I cried on November 4, 2008, when Barack Obama was elected president. Like so many other people, I was swept up in the giddy enthusiasm of his campaign: the bold graphics, the rousing speeches, and the iconic words “hope” and “change.” Now, just over a year later, my honeymoon period with Obama has come to an end. Like many Americans, my heady enthusiasm has been replaced with a sort of cynical optimism—we still fervently hope things can get better, but only with the caveat “we can only expect so much.” Even the words “hope” and “change,” which once so skillfully captured our imaginations, seem to mean so much that they don’t mean anything at all.
With Obama’s recent decision to pass a law preempting the release of photographs from Guantanamo Bay, however, my disenchantment has soured to disgust. The Detainee Photographic Records Protection Act of 2009, which our president signed last month, grants Defense Secretary Robert Gates the power to duck the Freedom of Information Act and withhold photographs depicting detainee abuse. The justification for such an action? Well, in order to withhold the photographs, Blake must certify that “public disclosure of these photographs would endanger citizens of the United States, members of the United States Armed Forces, or employees of the United States Government deployed outside the United States.” Given that the mere existence of Guantanamo—not to mention the reprehensible practice of indefinite detention—incites enough anti-American sentiment to endanger all three of those groups, that premise seems shaky at best.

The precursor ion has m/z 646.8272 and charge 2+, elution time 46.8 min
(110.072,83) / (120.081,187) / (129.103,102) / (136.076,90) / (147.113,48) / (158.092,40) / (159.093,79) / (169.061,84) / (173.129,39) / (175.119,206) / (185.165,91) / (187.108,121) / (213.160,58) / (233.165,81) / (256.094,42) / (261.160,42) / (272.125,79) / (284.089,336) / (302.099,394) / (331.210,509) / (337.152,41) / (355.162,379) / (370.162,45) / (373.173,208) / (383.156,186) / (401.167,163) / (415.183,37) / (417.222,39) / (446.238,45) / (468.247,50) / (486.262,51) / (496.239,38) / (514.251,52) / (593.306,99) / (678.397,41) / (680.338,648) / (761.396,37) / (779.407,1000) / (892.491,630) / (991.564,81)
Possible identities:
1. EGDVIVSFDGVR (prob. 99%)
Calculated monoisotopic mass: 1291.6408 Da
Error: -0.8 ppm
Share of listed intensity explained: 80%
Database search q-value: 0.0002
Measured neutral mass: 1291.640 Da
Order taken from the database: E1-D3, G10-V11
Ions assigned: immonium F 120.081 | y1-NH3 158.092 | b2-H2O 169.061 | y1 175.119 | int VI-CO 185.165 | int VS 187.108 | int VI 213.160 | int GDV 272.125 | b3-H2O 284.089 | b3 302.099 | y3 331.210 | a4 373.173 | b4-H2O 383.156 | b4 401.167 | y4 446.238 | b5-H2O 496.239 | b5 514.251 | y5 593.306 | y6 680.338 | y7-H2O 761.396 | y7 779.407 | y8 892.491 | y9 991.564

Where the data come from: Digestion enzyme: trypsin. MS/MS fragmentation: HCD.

Furthermore, it seems patently obvious that the restriction of information from the American public does far more in the way of endangering than protecting. To see the corrosive effects of the suppression of such evidence, one need only look at history—during Argentina’s dirty war, for example, the government’s concealment of its own wrongdoing was so successful that countless civilians disappeared, were tortured, and were killed without the knowledge (or, at the very least, acknowledgement) of vast sectors of society. And until recently, it seemed as if Obama was solidly on the same page regarding the indispensability of government transparency. On his first day in office, he issued a number of executive orders meant to combat the secrecy of the Bush administration, proclaiming to the American public that such measures “mark[ed] the beginning of a new era of openness in our country. And I will, I hope, do something to make government trustworthy in the eyes of the American people in the days and weeks, months and years to come.”
That may have been true. It seems, however, that regardless of auspicious beginnings, the Obama administration has wound up in very familiar territoryterritory that reeks of the Bush era. Ironically, this unfortunate change of direction has also pitted our nation’s first black president against the ACLU, which is fighting the Protection Act tooth and nail. Ultimately, however, it is our voices that are crucial in bringing Obama back onto the right track. Because the youth voted, we became a substantial part of the force that carried Obama into power. Furthermore, as a trip to the 55th St. Walgreens will attest, Hyde Park is the veritable heartland of our Obama nation. As both an age group and a community, we need to be as instrumental in bringing Obama back on track as we were in putting him in power, and to do so we need to make our voices heard. Because the truth is, at the end of the day, I want to believe in hope and change with the same enthusiastic idealism that I felt just over a year ago.
— Jasmine Heiss is a fourth-year in the College majoring in Anthropology and Visual Arts.